Poloz says uptick in inflation temporary. Regular readers won’t be surprised to learn the Bank of Canada is once again electing to “look through” higher-than-anticipated inflation, which saw the core rate jump to 2.1 per cent in August. “So much of the uptick in inflation that we’ve seen over the last five or six months has been in what we call one-off categories,” Poloz told Bloomberg’s Theo Argitis. The lingering output gap tells monetary policy-makers that inflation isn’t being driven by domestic pressures, and that the current level of monetary stimulus remains appropriate. The bottom line: monthly CPI reports don’t matter that much to monetary policy-makers at the moment, as such, market participants shouldn’t attach too much significance to them either.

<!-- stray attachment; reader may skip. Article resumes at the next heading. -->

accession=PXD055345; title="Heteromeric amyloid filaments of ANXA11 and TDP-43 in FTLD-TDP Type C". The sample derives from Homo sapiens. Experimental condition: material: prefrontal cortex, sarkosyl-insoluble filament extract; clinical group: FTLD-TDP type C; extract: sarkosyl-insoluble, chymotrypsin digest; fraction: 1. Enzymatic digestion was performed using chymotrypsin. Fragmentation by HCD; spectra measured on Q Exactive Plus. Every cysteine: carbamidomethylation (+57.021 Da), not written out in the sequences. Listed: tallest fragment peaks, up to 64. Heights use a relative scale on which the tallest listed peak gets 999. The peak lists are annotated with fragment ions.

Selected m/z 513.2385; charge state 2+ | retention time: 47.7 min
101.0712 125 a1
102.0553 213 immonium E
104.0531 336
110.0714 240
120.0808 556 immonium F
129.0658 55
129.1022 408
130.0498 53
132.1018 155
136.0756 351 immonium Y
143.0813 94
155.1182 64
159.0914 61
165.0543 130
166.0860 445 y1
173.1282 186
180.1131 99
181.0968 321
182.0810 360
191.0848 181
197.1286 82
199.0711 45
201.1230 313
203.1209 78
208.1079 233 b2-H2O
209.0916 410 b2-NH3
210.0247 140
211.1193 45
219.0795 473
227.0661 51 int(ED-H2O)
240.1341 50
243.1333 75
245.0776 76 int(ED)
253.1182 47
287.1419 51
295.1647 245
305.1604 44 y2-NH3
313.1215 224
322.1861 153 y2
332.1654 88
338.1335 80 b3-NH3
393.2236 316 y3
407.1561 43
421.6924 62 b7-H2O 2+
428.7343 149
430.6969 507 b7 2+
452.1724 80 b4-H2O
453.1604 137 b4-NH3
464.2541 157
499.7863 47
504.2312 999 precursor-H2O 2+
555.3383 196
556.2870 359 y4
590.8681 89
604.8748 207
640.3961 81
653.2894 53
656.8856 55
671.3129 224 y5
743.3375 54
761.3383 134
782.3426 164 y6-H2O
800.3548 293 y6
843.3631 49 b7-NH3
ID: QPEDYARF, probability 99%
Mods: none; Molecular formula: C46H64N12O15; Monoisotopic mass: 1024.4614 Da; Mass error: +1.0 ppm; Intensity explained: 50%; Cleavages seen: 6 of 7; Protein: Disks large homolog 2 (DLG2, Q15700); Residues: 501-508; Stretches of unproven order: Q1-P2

Talisman still seeks asset sales to RepsolBloomberg’s Jeremy van Loon reports that Talisman Energy (TLM) is looking to sell assets to Spanish oil giant Repsol. While the Canadian company is certainly a willing partner, the buyer’s interest is less certain. In late August, the outlet indicated that the Spanish oil giant was no longer interested in purchasing Talisman in full, but remained interested in some of its assets in North America. Meanwhile, van Loon indicates that Talisman is looking to “unwind some international operations.” It appears as though there might be a disconnect between what Repsol wants to buy and what Talisman is willing to sell.